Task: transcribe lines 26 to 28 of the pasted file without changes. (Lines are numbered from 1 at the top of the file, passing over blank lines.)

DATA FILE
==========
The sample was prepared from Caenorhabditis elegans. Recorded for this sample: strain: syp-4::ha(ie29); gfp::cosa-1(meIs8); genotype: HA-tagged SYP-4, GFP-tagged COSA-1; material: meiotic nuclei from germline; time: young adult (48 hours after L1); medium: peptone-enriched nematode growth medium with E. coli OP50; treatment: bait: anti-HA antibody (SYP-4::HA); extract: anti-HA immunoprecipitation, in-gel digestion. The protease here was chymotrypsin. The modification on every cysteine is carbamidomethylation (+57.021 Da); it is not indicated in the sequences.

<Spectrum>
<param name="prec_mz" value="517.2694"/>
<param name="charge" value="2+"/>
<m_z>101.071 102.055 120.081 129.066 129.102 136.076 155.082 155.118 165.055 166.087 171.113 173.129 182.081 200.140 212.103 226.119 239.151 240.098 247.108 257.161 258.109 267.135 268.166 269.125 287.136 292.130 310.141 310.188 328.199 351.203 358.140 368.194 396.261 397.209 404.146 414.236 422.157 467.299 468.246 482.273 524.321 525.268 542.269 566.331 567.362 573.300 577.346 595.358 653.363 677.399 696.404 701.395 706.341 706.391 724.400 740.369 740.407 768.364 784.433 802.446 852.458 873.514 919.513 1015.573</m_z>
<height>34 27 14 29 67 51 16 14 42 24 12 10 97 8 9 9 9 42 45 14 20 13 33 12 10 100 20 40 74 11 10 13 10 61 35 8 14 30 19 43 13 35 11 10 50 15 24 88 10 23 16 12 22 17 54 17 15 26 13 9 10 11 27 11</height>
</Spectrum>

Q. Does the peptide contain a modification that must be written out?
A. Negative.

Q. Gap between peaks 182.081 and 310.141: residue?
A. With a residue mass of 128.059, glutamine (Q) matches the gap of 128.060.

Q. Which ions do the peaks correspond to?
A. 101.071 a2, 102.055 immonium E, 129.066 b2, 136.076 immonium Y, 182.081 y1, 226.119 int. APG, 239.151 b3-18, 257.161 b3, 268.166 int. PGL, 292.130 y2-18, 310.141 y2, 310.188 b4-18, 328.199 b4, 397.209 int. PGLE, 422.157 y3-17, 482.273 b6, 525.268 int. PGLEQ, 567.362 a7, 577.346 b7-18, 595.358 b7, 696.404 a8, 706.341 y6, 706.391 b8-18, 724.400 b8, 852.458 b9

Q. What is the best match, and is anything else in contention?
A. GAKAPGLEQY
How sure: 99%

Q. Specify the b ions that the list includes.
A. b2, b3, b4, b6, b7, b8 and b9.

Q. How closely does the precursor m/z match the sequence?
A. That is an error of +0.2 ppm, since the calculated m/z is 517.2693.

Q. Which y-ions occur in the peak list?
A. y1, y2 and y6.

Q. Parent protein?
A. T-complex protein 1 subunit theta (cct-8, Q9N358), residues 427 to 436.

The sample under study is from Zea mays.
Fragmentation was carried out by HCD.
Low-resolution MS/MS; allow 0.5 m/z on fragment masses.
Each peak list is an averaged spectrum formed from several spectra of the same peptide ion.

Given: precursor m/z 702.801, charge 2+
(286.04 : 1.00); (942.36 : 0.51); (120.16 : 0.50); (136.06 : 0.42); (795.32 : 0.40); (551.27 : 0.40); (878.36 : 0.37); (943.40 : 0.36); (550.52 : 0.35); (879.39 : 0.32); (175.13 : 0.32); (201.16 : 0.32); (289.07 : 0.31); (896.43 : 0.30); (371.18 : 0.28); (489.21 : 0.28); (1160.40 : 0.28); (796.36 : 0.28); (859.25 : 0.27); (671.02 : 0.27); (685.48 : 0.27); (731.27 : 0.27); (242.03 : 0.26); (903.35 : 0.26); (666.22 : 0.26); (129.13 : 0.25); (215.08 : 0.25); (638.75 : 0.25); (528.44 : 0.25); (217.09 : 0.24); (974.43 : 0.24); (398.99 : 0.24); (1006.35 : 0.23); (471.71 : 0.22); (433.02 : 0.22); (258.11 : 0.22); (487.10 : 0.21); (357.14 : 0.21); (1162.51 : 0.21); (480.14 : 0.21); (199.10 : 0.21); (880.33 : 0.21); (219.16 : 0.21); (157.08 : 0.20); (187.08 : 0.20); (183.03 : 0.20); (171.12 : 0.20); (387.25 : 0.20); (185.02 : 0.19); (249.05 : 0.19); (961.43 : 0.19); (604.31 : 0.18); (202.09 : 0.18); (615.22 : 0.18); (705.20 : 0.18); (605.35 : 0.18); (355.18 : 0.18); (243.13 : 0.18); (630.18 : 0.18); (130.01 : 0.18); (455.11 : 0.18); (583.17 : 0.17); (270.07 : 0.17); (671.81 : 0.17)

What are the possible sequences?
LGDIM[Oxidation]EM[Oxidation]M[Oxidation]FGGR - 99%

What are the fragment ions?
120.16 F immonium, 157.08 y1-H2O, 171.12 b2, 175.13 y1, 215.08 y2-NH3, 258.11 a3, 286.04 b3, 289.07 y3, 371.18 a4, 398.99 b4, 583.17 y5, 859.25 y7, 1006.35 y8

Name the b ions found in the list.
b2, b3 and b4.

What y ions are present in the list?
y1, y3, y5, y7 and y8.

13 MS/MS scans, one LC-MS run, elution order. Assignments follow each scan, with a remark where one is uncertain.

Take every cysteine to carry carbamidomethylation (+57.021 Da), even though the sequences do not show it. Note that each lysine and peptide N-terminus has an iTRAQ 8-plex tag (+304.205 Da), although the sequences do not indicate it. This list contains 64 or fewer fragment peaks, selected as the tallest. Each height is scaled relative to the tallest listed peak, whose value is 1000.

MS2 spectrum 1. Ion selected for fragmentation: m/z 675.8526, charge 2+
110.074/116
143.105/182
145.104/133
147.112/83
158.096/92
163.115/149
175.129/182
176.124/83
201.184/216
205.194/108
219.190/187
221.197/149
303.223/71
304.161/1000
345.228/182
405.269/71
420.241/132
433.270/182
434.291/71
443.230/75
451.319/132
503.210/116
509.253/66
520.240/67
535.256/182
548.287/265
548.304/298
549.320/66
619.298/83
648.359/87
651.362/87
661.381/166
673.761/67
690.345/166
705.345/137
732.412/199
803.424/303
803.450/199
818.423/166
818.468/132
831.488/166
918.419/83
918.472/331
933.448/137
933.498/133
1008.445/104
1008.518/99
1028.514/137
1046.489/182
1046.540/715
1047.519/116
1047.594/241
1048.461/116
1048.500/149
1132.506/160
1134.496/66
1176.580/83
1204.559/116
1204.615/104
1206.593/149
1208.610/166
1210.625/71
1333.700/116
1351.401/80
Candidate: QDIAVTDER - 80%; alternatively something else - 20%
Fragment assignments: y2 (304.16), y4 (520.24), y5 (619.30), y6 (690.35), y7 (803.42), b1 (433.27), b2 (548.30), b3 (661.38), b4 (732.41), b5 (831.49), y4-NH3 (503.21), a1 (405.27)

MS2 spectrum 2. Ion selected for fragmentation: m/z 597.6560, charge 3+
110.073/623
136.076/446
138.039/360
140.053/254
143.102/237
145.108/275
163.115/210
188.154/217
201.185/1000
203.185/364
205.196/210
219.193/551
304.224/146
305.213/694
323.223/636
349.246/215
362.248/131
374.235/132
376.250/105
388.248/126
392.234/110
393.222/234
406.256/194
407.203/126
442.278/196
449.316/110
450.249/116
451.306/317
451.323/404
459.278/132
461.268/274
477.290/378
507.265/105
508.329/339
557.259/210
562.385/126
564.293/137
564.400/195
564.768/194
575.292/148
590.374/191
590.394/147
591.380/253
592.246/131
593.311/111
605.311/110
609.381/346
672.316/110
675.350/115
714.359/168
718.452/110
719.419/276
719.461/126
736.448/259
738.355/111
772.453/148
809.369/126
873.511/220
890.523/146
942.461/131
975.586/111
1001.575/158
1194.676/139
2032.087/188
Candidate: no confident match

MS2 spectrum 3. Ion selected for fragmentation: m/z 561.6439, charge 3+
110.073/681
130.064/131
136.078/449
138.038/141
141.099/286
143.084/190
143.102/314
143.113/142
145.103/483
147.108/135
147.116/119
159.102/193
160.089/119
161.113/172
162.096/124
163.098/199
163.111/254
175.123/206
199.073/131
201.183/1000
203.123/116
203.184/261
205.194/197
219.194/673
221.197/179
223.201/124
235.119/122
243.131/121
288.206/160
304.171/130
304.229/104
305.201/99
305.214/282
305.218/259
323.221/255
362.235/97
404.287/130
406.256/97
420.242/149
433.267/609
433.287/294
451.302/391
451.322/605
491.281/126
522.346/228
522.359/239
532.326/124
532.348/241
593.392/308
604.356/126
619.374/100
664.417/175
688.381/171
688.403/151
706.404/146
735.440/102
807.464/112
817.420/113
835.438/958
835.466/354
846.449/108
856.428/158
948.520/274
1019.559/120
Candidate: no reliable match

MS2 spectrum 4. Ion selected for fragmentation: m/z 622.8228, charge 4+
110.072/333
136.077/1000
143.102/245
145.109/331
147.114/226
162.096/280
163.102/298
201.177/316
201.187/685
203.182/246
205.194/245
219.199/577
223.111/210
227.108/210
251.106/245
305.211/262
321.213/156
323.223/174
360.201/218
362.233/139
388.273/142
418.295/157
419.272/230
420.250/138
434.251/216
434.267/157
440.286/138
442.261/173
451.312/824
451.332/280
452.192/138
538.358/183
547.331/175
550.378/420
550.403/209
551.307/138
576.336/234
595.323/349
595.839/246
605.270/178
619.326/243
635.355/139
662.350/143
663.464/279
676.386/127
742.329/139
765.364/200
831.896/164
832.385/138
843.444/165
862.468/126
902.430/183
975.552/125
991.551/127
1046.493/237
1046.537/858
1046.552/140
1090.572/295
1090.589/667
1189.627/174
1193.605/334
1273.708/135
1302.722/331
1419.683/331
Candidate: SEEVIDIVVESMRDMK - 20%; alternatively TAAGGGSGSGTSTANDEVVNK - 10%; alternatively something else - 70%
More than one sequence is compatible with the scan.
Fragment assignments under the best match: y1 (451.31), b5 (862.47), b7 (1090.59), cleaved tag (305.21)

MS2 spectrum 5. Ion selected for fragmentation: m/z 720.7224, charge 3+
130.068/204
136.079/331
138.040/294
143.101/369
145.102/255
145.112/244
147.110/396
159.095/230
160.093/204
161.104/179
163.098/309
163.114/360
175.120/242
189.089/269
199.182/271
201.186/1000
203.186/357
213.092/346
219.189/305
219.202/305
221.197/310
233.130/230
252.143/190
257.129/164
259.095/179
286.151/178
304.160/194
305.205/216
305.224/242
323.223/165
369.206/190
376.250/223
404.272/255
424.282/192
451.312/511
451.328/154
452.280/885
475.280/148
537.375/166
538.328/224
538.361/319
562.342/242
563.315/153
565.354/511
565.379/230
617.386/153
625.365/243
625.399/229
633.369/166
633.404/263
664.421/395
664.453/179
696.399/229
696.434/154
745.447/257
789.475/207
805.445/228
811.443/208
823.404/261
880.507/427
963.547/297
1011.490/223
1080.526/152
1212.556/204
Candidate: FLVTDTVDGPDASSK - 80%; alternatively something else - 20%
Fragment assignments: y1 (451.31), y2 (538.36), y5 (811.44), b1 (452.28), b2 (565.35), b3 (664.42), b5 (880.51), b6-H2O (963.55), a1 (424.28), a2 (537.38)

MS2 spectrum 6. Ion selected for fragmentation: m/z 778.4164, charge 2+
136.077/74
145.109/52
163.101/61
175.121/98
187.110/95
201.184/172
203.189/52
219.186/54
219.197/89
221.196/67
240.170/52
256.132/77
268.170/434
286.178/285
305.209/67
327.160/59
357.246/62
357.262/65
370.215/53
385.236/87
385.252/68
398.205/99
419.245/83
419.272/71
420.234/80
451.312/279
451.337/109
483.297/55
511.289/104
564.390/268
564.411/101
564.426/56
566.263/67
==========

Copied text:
Fragmentation was carried out by HCD.
Low-resolution MS/MS; allow 0.5 m/z on fragment masses.
Each peak list is an averaged spectrum formed from several spectra of the same peptide ion.